The other point of light in which this subject may be considered, is the manner in which the laity are affected by the continuance of things in their present state.--It has been frequently said, that the Clergy alone are affected by it, and that the people, in general, have little or no concern in it. But this, we apprehend, will, upon examination, be found a great mistake: It was, surely, not merely for the CLERGY, it was likewise for the improvement of the Laity, and to innpress and preserve upon their minds a sense of God and true religion, that the offices of public worship were appointed. Now the Laity themselves have likewile partaken of the general improvements of knowlege and science; they have learned to think and judge for themselves; they have many of them examined into the established doctrines of religion; they are, in fee veral refpects, diffatisfied with them; and the consequence is, when they come to attend upon the service of the church, they there meet with many things which their judgment doth not approve; which they think neither consistent with the doctrines of natural or revealed religion; and in which, therefore, they cannot join, so as to make them the act of their understandings, and the sincere language of their hearts, The first ill consequence is, that in these parts of the service, they withdraw their attention, and refuse to aflent to what they either do not understand, or entirely disapprove : next, they conceive a general disgust to the service itself; the holy rites of religion are no longer matter of pleasure and delight to them; they at length absent themselves from church altogether; and the last of these unhappy consequences is, that without uncommon care and attention to the private exercises of devotion, they grow indifferent to religion itself; give themselves up to a life of pleasure ; they become infidels, and they become profligates. It is impossible to have a general acquaintance with the world, and particularly with the manners of this great city, from the highest classes of life, down to the common ranks of the people, and not to have ob served many inftances, which but too well confirm these remarks. And how fhould it possibly be atherwise ? Unless the Improvements in our offices of religion bear some proportion to the real progress of knowlege in the world; they will, they muft, fink into contempt; and, from despising its external offices, men will readily proceed to defpife religion itself; which can never happen without the worst effects upon the peace and good order of society, --without destroying all virtue and good manners amongst us.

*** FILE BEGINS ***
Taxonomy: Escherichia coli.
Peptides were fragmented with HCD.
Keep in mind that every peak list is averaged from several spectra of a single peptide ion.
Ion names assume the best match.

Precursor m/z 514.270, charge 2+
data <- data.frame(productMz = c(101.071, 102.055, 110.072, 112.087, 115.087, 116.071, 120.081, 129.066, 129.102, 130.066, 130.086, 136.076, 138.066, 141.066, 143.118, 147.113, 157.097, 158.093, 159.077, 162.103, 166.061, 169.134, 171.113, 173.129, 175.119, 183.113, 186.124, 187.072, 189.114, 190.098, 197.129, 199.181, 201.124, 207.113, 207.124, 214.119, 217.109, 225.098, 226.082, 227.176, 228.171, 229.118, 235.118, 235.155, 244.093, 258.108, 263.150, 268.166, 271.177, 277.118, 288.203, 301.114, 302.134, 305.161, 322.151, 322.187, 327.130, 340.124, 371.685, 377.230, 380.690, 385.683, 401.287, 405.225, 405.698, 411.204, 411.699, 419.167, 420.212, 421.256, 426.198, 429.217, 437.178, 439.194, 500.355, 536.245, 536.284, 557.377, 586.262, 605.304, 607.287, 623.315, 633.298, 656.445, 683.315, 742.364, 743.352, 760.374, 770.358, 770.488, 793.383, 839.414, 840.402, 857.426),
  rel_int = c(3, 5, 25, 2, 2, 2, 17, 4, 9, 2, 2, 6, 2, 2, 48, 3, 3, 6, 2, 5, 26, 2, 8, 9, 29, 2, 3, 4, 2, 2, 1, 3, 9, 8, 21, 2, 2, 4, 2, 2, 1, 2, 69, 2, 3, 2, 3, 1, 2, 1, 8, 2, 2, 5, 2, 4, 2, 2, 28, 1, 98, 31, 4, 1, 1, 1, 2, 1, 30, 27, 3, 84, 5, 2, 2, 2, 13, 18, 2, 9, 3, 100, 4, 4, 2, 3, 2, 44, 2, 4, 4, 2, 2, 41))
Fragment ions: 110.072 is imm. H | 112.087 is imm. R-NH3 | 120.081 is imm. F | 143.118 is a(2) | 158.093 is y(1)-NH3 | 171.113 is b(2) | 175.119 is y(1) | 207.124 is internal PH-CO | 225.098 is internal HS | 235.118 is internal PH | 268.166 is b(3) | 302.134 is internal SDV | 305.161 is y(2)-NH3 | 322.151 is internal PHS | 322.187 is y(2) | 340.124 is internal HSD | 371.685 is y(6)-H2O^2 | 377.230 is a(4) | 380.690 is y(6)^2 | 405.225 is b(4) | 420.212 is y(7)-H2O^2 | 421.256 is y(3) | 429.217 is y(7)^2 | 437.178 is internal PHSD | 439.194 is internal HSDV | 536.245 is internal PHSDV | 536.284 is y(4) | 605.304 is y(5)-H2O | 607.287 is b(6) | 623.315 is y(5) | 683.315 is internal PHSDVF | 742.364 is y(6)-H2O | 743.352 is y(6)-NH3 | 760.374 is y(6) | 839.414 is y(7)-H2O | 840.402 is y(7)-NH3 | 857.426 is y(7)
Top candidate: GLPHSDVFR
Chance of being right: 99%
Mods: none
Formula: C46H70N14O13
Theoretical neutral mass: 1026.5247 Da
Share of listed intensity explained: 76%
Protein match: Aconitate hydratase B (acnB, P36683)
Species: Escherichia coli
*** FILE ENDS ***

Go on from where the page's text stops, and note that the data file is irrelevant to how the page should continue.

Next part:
In opposition to all this it may be said, that were any alterations to be made, in order to satisfy the minds of those we have been speaking of, the effect would only be, the diffatisfaction of such as retain different sentiments; who are probably superior in number, and to whom, therefore, a proper regard ought to be had.

To this difficulty we reply, in a manner very happily fuggested by our Editor, in his preface.--" 'If officiating minifters were but indulged the liberty of using or laying aside any particular parts of the service, such an indulgence granted by our condescending Governors, would not occasion the least disturbance. Those minifters and congregations who were attached to the old forms, could make no complaints, as being left to their full liberty to conduct their worship in the manner they most approved : and though the business of uniformity might be a little broken in upon, peace and charity might still be maintained ; and the public worship of Christians would be more the sincere and genuine worship of the heart; which is a point of infinitely greater moment than the most precise uniformity in any one particular external mode of worship."

Having thus, in the integrity of our hearts, and from a defire to contribute our mite to the facilitating this noble and Christian work, ventured to offer these few things to the confideration of our Readers, we proceed to lay before them an account of the Specimen of a reformed Liturgy, which is now made public.